Then, he took part in the drafting of the country’s constitution and served as the Deputy President in the 3rd Republic. In August 2012, he directed the shooting and killing of miners who protested for a salary increase at Lonmin Mine in the country’s platinum belt province of Northwest. 

When he took a hiatus from government, he managed to amass wealth through his businesses and various positions he held in several monopolistic corporate entities. He enjoys proximity to the 10% households that own the means of production. 

More so, the judiciary has formulated a culture of ruling in his favour. He’s currently busy purging all dissenting voices within the ANC through suspensions and expulsions. For a man who doesn’t enjoy popular support within the ANC branches, his actions are a recipe for disaster. 

They form a key part of the reasons why South Africa is at war with itself.  

Clearly, Cyril Ramaphosa’s policies don’t serve the interests of the majority black and poor people. He’s more interested in meeting the needs of private capital. He’s also pushing for privatization of State-Owned Entities. 

Additionally, he’s making redundant all existing policies that looked to ensure fair participation of disadvantaged communities in the economics of production and service provision.

Durban Debacle  

The port city of Durban has been the citadel of attacks on supply chain infrastructure and looting. 

The busiest port in Africa is in Durban. Recent events including the blocking of strategic logistics routes out of Durban to Johannesburg has led to a total disruption of the supply chain.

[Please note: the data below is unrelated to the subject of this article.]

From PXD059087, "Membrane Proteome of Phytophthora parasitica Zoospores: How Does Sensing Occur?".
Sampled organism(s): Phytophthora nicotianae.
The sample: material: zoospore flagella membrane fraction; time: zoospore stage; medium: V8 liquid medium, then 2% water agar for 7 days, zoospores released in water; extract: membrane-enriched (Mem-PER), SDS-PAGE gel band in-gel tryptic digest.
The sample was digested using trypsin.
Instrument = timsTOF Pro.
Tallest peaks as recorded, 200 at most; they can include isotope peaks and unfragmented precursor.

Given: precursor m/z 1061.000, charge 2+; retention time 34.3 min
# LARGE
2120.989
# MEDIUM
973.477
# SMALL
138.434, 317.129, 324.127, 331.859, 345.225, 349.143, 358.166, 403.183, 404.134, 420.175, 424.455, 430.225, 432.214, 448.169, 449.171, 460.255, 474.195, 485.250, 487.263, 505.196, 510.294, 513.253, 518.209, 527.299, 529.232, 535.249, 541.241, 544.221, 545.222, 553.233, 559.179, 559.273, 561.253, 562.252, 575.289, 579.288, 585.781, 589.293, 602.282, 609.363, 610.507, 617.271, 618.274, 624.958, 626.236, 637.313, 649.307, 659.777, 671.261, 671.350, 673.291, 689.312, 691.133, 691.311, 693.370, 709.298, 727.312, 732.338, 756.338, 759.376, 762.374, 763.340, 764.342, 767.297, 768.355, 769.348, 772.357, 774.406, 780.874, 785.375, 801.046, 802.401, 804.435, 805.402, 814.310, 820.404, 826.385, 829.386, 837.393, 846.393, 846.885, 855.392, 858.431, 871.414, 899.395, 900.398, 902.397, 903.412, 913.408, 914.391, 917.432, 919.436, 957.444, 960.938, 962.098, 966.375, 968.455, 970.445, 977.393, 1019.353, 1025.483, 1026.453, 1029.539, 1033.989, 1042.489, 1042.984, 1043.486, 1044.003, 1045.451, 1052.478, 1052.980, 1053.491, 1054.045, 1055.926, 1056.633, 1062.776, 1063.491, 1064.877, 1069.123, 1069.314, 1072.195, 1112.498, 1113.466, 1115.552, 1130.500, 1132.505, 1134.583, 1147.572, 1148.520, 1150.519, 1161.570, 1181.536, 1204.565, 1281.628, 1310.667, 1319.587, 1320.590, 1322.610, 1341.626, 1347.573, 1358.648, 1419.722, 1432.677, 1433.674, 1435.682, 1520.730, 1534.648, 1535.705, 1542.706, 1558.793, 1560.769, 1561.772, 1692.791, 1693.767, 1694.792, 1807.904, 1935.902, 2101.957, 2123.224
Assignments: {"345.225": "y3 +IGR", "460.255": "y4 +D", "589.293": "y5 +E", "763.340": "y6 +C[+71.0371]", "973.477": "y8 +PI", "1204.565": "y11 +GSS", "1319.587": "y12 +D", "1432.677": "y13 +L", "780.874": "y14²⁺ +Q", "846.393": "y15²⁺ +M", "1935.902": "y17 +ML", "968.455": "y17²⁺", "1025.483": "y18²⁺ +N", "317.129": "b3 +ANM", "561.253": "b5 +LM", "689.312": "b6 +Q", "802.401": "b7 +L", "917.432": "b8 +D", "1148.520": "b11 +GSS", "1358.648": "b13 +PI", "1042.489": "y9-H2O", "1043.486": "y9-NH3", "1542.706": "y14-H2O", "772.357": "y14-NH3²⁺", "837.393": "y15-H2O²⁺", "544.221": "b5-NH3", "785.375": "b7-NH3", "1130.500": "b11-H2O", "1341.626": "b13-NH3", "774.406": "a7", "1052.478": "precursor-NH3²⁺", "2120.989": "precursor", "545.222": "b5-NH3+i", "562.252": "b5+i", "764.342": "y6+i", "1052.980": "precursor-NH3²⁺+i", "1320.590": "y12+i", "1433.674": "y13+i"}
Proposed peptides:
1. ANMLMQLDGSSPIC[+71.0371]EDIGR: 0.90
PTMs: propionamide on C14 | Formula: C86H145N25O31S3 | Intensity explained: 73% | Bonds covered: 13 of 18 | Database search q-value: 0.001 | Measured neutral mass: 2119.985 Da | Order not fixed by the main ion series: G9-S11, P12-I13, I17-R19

Protestors have burned down Distribution Centres and warehouses, leading to immediate closure of some firms and suspension of production in others. Some other businesses have declared force majeure as they’re no longer able to meet some of their supply contract obligations.  

The average person on the street isn’t privy to supply chain operations, attacks on logistics, and distribution infrastructure including burning down of trucks in being executed by people who are masters of economics. 

An important outcome appears. Service provision, a key element of governance politics, is negatively affected by supply chain disruption, particularly premeditated attacks of this size. The unfortunate part is that this may only be the beginning, using supply chain attacks to settle political scores.